Q: How do students get credit for externships?
The 10 externship credits are ungraded and you will receive credit on a satisfactory/unsatisfactory basis. In order to receive a “satisfactory” designation, you must fulfill the following requirements:
By the beginning of the semester, your externship employer must send Professor Baylis an email confirming that your externship meets the program requirements (listed above).
Site Visit. During the semester, Professor Baylis will schedule a visit to your externship site. Visits usually last 30 to 60 minutes and consist of a meeting with your supervisor and a tour of the office, including your workspace.
Minimum 520 Hours Work. You must work a minimum of 520 hours during the semester, between the first day of classes and the last day of exams. You will submit a record of your hours worked with your weekly journal for the D.C. Seminar. Professor Baylis will also ask your supervisor to certify the total hours you have worked at the end of the semester, so you will need to keep a record of your hours for your supervisor on an ongoing basis, if your employer does not already require you to do so.
- End of the Semester Evaluation. At the end of the semester, Professor Baylis will ask your supervisor to submit a brief evaluation of your work and your externship experience, including the confirmation of the hours you have worked. Your employer must certify that you have done a satisfactory job in carrying out your work.
Q: What reporting requirements are there during the externship?
You will submit a weekly journal for the D.C. Seminar, including a record of your hours worked each week.
Q: What about housing and financial aid?
The Semester in D.C. program has put together a list of intern housing options in the D.C. area available here. To mitigate the higher cost of living in Washington, Semester in D.C. Program students are eligible to apply for up to $3,375 in additional financial aid through the Financial Aid Office. Semester in D.C. Program students may also apply for fellowships to help defray their expenses, including the Samuelson-Glushko Fellowship for intellectual property and technology law fellowships, and other, external fellowship opportunities for public interest fellowships. For more information about the Samuelson-Glushko Fellowship, look here; for more information about external fellowships and financial aid, see the Fellowship section of this page below.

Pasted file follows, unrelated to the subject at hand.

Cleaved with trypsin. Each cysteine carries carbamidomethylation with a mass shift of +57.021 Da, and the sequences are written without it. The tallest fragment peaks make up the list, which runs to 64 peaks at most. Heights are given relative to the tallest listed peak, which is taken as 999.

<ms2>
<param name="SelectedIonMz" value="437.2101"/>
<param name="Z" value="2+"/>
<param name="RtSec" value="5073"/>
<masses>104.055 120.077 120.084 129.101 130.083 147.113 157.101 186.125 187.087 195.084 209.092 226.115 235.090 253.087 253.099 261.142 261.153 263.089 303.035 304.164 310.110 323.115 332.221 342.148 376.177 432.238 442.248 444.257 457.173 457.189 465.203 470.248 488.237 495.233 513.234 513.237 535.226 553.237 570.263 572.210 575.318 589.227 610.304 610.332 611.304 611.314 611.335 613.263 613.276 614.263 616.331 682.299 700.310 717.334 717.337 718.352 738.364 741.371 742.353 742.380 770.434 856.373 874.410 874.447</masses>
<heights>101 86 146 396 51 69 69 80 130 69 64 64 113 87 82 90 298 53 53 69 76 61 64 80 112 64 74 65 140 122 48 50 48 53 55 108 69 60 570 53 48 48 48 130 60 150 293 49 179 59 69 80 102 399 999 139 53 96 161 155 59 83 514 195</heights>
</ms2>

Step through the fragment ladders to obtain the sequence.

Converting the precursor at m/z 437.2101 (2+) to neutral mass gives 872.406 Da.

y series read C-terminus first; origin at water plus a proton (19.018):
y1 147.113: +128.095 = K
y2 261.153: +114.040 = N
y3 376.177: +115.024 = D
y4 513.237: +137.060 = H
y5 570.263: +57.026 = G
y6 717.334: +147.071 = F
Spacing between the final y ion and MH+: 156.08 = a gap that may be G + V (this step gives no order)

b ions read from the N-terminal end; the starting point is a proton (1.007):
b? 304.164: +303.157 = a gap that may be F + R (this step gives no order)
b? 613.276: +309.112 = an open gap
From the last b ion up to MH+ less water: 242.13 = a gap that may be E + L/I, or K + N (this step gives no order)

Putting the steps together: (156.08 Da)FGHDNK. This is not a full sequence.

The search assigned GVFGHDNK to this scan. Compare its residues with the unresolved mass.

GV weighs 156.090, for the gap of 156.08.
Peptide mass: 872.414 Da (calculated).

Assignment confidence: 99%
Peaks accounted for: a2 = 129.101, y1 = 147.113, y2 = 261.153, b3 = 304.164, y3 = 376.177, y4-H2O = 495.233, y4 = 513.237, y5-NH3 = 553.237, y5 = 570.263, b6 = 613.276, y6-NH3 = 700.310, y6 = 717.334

Q: How can I learn more about the Semester in D.C. Program?
There are many ways to learn more about the Semester in D.C. Program:
- Students interested in this program are urged to attend a Semester in D.C. student information panel.
- Professor Baylis is in Washington full-time running the Semester in D.C. Program, but she is available to e-mail or talk with you by phone to answer any questions, and she will also meet with students in person when she is at the Law School.
- Associate Dean Kevin Deasy is also very familiar with the Semester in D.C. Program. He is on-campus full-time and is also available to talk with students.
- Join our LinkedIn and Facebook pages for regularly updated information about Program events in D.C. and about internship and job opportunities.
- Ask Professor Baylis to add you to our e-mail list to receive new internship announcements as well as notification of Semester in D.C. Program events in Pittsburgh.
- Our Semester in D.C. Program alumni are our greatest resource. You can read their stories on our Alumni Spotlight page. Professor Baylis will also be glad to put you in touch with Program alumni to talk about their experiences in the Program and to offer advice on your own Semester in D.C.